that have a couple of dumbbells, a large ball, and a mat. Another has everything from an ugi ball to Bob the boxing partner. Several have nothing, in that case, I get creative (and love a good challenge)- we workout with a pillow, chair, couch, towel, a baby (mom & me workout) or just bodyweight.
KG. It depends on the client and their specific goals. Some people don’t need anything but their own bodyweight!
Since you started your online business, have you changed work with clients to make it easier for you or them?
ES. I need to record videos of myself doing many different exercises that I can then send with my program emails to explain the proper form
DB. I have not changed a whole lot as I've gotten experience training online. I just make sure they have fast enough internet speed so Skype doesn't hang up or quit. This happened once while a client was trying to workout via Skype with me in her work gym. We switched to virtual sessions at her
Online training can be controversial. Have you seen any prejudice among other trainers?
ES. Nope. Most other trainers I talk to want to get into it as well.
DB. No, none at all.
KG. To each her/his own! My online training is more work on my end, but much more affordable to my clients.
What type of video apps/equipment are used to train clients?
ES. FaceTime, Skype, Oovoo, are the free ones that I have worked with. There are some more better video conferencing apps that have a clearer connection, that you can use but they do cost, I am not sure of the cost. Yes they will have to install the apps too.
DB. I use mostly Skype and occasionally FaceTime, both are free. Yes, the client will have to install the app we use if they don’t already have it installed.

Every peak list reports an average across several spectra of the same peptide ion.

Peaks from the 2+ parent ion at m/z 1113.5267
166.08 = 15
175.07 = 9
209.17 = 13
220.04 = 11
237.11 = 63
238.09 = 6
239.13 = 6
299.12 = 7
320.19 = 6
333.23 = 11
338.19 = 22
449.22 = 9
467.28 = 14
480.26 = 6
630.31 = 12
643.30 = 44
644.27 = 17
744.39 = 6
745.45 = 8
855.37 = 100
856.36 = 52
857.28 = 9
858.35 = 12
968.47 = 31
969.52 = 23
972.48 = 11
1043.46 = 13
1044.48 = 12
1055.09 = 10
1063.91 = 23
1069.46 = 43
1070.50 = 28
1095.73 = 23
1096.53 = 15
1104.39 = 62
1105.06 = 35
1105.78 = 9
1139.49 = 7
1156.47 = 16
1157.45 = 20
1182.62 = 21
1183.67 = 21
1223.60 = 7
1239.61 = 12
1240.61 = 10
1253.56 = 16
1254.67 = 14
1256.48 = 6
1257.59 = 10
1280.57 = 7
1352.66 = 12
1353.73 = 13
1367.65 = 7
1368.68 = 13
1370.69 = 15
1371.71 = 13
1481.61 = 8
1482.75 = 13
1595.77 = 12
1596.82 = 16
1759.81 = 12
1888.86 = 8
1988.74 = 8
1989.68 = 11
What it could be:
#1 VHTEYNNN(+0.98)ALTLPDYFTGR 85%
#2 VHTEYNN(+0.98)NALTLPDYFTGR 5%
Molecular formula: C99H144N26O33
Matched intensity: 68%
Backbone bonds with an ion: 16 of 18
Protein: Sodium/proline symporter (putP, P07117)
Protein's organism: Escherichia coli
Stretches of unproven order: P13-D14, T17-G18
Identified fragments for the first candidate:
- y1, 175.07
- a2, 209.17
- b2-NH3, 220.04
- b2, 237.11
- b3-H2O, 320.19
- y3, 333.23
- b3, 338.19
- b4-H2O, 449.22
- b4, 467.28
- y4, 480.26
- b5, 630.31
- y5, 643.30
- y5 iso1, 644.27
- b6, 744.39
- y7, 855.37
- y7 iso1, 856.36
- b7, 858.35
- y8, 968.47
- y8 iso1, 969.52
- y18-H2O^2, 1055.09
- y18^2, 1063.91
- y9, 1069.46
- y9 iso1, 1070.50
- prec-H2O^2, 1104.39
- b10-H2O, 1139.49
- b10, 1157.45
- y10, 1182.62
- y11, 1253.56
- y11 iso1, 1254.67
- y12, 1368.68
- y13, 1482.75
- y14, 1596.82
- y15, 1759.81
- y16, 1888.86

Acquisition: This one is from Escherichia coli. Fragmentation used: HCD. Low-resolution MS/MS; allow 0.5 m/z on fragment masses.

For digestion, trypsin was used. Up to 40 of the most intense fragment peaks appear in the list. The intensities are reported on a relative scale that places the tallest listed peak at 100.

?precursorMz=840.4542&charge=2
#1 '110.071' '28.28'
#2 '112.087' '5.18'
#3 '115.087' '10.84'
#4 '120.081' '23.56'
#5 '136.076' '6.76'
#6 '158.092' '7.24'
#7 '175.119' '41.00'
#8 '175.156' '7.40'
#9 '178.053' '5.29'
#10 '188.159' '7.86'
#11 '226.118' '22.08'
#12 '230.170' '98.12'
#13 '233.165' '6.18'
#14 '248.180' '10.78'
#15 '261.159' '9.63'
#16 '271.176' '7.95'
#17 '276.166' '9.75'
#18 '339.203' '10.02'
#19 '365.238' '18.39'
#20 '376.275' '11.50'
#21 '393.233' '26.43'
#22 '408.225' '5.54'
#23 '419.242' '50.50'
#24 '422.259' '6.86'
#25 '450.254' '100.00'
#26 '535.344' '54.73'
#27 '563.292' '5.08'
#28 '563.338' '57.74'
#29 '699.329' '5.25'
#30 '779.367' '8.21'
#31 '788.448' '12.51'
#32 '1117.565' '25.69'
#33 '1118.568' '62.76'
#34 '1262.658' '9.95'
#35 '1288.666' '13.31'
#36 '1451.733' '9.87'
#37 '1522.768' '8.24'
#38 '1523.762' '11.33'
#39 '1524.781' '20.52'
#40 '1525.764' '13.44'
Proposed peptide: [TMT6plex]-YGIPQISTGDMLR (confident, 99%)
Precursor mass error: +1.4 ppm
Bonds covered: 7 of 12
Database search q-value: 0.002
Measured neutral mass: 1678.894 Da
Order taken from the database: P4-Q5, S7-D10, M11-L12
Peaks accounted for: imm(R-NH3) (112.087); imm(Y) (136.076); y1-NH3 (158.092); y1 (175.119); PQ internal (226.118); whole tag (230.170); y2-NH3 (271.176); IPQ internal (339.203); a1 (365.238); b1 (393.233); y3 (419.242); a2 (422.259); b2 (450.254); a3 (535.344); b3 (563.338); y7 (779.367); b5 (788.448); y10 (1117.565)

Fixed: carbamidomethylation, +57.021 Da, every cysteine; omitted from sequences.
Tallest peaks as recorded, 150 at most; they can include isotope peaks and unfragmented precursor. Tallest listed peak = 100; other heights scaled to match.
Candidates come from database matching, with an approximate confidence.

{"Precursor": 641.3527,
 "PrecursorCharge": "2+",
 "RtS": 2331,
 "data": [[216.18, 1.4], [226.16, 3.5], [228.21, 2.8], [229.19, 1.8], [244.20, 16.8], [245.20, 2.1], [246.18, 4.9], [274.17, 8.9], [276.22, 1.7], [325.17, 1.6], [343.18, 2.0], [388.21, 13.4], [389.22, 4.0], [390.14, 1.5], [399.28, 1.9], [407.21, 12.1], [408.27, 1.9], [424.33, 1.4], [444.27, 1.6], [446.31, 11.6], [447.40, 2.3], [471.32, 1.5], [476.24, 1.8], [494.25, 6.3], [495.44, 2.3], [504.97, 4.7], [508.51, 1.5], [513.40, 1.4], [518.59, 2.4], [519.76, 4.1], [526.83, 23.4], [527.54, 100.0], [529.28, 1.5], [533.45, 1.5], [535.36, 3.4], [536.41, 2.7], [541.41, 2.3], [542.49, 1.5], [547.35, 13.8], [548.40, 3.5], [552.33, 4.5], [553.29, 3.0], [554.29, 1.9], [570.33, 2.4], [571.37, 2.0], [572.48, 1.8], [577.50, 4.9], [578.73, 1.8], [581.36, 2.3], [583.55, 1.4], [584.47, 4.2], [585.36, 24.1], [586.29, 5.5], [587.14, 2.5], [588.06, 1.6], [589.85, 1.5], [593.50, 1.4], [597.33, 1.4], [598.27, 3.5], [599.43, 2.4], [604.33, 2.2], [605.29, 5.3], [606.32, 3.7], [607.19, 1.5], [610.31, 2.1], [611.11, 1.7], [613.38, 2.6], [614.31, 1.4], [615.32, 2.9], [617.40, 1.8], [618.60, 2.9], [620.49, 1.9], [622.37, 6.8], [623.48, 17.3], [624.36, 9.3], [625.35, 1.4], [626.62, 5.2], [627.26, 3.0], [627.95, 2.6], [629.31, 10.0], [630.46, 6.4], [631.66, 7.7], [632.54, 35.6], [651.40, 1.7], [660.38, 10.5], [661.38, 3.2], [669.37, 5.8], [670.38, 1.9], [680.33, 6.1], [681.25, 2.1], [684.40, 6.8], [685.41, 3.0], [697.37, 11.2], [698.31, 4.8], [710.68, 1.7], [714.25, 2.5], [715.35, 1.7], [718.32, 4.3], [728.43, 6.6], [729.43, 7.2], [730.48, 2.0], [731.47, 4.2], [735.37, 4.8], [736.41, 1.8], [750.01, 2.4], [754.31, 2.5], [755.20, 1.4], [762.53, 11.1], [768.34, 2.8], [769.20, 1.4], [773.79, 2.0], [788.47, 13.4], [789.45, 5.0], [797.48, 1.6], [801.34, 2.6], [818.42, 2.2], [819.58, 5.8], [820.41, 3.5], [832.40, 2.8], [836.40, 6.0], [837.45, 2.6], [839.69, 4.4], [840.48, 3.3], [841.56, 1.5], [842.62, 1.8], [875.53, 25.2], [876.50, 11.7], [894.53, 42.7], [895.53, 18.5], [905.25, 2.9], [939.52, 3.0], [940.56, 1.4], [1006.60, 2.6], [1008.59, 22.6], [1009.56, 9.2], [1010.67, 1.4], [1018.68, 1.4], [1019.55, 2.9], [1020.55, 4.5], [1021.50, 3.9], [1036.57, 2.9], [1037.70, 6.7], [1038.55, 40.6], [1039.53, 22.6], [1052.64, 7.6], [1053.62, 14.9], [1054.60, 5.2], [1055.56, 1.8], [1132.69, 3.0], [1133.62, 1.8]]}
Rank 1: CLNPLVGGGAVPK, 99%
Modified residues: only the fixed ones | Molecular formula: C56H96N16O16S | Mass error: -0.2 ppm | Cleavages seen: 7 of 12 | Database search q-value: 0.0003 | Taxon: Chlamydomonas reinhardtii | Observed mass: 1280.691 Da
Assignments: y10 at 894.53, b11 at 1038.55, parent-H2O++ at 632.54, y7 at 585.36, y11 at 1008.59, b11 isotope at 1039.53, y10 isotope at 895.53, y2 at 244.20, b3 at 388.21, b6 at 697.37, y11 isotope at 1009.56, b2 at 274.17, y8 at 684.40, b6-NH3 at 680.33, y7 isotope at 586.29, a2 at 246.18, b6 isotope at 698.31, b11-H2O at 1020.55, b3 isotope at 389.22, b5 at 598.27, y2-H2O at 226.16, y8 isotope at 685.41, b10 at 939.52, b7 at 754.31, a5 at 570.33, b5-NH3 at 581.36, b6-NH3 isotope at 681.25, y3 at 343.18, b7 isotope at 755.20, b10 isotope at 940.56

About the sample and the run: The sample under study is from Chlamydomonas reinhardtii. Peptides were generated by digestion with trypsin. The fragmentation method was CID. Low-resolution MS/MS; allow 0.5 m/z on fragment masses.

KG. I design all of my own forms, workouts, nutrition plans and formats, etc. For hosting everything, I spend about $150/month.
How do you accept payment for online coaching sessions?
ES. All pay is in advance. And I accept PayPal or checks in the mail.
DB. My clients pay via my website by credit card or Paypal or mail a check for usually a month at a time in advance. I have the same cancellation policy as in-person sessions (require 24 hours notice).
KG. Paypal, paid in advance.
What are some challenges to training someone online?
ES. Developing rapport takes a lot longer, and is harder to cultivate. Selling is a real struggle I have only ever had 6 virtual training clients in one year and it took me 9 months to get my first. I have only kept 3 for a sustained amount of time.
DB. Making sure the client has the camera at a good angle/position and good lighting (they are not standing in front of a window) so you can see form etc.
KG. For me, I never clock out. So, that would be the most challenging thing because I’m working 99.9% of the day, with no days off. When you train at a facility, you clock in and clock out. I wouldn’t change it though, because I genuinely love what I do!
Can you list any downsides of online virtual personal training?
ES. You aren’t there for encouragement, to push them, or to tweak form or exercises on the fly. SALES – near impossible.
DB. The downside of personal training online instead of in person would be the inability to do partner exercises with them (interactive with med balls, bands etc) and to physically take body circumference measurements.
Did you need extra coverage from your personal trainer liability insurance?